Professor Livia Hool in a lab

Understanding why some families are prone to ‘big hearts’

The Institute's research into the causes and potential treatments for hypertrophic cardiomyopathy (HCM)

19 January 2024

Professor Livia Hool has been working for over 15 years to try to answer one question: what causes some people to develop big hearts – otherwise known as hypertrophic cardiomyopathy (HCM).

This research focus has paid off, with Professor Hool and her team at the Institute’s lab at The University of Western Australia not only advancing our understanding of the genetic causes of HCM, but also developing the first therapy that could prevent and reverse this inherited condition.

What is hypertrophic cardiomyopathy (HCM)?

Hypertrophic cardiomyopathy (HCM) is a genetic condition that causes the heart muscle to become enlarged. This usually occurs in the posterior wall of the left ventricle and in the interventricular septum. In HCM, this thickening of the heart muscle occurs in the absence of other contributing factors, such as hypertension.

It is currently estimated that between one in 200 and one in 500 people carry a genetic mutation for HCM. Researchers believe that number could be higher, as some people may carry the genetic mutation without ever developing thickening of the heart muscle.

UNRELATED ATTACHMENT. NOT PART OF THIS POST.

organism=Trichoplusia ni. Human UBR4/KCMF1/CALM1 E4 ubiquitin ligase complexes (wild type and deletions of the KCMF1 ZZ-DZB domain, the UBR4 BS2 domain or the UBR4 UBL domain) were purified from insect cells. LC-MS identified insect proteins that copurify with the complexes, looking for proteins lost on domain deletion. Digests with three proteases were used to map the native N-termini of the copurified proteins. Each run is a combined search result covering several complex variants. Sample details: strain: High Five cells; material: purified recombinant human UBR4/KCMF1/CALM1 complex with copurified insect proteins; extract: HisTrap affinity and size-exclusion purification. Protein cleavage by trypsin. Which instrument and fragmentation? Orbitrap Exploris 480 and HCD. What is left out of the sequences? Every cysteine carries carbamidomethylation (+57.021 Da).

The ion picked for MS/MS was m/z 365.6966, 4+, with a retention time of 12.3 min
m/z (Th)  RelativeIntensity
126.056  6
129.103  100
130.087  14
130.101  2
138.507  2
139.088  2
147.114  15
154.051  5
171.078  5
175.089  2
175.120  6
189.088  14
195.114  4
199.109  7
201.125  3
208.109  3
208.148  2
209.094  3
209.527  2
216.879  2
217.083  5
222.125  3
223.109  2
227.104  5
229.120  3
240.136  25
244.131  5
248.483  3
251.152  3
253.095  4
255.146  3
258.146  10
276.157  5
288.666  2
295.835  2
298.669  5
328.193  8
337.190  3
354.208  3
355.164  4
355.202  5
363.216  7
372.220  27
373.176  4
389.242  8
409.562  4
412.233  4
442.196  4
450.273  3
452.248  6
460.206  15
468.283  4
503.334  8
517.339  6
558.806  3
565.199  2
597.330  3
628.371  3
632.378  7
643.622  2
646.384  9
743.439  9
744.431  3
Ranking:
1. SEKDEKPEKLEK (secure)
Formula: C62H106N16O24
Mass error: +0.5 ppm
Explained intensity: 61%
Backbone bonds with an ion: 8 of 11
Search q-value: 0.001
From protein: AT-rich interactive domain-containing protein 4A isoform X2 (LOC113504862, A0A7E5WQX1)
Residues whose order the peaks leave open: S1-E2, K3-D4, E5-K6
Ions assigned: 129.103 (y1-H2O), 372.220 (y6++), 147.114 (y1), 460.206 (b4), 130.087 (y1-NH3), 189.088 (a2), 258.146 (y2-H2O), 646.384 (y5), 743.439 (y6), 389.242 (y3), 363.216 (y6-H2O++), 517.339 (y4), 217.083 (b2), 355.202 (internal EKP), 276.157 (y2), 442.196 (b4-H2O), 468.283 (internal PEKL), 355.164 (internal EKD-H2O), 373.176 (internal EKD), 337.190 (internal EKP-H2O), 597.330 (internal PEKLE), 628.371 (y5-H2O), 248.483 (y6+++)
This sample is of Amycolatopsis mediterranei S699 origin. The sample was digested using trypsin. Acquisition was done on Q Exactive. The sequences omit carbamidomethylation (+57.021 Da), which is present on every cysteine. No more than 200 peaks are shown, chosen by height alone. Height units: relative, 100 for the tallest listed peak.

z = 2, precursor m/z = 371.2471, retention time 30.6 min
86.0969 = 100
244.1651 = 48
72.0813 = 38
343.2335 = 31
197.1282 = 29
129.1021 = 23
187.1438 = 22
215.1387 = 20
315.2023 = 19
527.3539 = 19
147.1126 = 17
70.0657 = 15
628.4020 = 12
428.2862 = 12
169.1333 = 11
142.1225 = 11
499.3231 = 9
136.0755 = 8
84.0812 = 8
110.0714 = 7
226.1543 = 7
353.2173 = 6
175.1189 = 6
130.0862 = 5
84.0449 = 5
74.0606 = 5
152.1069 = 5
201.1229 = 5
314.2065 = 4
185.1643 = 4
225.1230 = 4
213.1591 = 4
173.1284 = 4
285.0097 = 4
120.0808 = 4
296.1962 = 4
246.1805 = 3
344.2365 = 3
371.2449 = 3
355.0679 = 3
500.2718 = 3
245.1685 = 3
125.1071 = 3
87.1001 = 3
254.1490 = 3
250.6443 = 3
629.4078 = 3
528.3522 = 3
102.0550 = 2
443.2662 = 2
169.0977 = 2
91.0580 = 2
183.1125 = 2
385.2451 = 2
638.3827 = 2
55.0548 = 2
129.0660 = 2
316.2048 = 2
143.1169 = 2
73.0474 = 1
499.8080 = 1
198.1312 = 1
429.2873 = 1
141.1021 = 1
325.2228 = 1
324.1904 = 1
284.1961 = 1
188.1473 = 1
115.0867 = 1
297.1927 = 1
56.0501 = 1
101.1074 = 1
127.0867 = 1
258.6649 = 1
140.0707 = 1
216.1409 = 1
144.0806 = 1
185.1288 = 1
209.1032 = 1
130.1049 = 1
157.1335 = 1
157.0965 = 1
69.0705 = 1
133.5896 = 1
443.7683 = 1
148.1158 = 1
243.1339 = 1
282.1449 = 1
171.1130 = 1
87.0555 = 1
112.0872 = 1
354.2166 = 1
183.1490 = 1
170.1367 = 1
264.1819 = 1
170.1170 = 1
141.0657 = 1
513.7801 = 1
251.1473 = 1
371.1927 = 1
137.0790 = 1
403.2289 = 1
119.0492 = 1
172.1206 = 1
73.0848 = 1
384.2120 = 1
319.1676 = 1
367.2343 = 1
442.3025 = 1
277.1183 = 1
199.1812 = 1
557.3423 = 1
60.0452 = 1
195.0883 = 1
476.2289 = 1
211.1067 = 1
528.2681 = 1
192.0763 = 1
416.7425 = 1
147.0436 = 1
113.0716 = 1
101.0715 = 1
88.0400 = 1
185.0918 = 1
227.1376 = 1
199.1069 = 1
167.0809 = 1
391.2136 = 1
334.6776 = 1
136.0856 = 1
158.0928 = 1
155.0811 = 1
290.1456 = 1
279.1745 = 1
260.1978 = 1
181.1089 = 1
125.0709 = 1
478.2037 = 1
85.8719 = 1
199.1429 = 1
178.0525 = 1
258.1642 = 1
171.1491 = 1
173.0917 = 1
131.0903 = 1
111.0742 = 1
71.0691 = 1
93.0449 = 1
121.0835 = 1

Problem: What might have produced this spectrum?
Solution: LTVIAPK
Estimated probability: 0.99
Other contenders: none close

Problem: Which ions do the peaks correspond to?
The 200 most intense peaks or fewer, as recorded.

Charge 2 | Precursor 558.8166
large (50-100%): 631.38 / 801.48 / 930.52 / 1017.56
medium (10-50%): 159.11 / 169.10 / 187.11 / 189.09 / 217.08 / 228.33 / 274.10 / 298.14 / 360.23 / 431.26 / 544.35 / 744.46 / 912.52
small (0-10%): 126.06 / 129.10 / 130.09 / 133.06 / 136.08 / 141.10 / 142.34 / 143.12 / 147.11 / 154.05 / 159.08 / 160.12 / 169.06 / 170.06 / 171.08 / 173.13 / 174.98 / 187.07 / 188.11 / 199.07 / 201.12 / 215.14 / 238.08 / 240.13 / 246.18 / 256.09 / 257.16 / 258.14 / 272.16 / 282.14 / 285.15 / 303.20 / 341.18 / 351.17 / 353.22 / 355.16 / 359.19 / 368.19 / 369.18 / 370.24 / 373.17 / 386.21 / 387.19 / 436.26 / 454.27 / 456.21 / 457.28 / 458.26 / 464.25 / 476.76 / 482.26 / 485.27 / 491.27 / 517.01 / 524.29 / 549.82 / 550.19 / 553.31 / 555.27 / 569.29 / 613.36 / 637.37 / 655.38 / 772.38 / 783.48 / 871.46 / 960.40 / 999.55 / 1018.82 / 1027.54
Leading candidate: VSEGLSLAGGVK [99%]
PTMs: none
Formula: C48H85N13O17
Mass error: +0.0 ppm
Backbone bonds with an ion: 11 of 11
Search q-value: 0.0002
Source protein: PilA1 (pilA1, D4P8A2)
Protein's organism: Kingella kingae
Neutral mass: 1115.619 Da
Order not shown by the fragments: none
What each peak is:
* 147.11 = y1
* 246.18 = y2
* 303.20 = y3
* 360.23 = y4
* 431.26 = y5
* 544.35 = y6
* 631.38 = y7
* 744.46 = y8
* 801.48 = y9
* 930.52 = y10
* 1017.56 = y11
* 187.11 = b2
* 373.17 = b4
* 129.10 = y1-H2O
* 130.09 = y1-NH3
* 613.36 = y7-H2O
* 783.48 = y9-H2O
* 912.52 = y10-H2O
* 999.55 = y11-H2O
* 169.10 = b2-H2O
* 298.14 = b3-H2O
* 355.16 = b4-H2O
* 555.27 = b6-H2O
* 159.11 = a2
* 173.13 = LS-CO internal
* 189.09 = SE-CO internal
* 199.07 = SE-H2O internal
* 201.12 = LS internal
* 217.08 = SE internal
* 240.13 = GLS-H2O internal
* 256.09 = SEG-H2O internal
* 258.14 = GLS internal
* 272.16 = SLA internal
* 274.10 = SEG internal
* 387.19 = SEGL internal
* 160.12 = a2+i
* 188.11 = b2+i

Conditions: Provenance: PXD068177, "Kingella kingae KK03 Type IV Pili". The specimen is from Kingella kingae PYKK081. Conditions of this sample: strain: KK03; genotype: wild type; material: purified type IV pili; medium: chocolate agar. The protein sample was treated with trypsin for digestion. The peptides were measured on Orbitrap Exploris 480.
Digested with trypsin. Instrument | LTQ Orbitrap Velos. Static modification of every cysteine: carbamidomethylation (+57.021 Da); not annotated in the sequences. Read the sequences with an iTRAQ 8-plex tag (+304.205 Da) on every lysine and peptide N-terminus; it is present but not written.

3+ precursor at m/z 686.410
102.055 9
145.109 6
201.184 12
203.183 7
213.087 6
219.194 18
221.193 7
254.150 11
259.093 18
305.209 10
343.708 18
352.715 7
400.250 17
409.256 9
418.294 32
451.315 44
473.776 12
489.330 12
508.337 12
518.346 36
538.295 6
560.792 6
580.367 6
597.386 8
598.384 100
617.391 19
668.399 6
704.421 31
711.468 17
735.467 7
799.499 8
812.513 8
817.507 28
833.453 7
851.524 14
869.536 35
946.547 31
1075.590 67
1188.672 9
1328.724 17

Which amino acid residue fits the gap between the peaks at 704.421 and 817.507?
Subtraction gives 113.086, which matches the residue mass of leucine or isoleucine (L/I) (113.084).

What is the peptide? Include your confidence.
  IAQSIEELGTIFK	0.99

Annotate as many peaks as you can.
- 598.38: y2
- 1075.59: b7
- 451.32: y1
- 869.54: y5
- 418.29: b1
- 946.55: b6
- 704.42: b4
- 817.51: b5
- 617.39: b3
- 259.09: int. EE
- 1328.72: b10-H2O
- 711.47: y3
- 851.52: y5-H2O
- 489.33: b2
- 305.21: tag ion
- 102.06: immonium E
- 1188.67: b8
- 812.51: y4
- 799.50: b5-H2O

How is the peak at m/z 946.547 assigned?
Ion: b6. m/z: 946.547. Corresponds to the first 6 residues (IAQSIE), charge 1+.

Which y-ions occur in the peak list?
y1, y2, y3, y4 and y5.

HCM is the leading cause of sudden cardiac death in five- to 15-year-olds. Sadly, as symptoms may not yet be apparent in this age group, this can sometimes be the first sign of the disease.

Professor Hool on uncovering the role of calcium channels in HCM

An area of focus for Professor Hool’s research is to better understand the role of calcium channels in the development of HCM. Calcium channel blockers are prescribed to treat the symptoms of HCM, but it has previously been unclear whether the channel contributes to the disease.  

Professor Hool and her collaborators have found that the communication between these calcium channels and mitochondria, which generates the energy needed to power our cells, is abnormally early in the disease process. This means that calcium channels are a viable target for preventative therapy.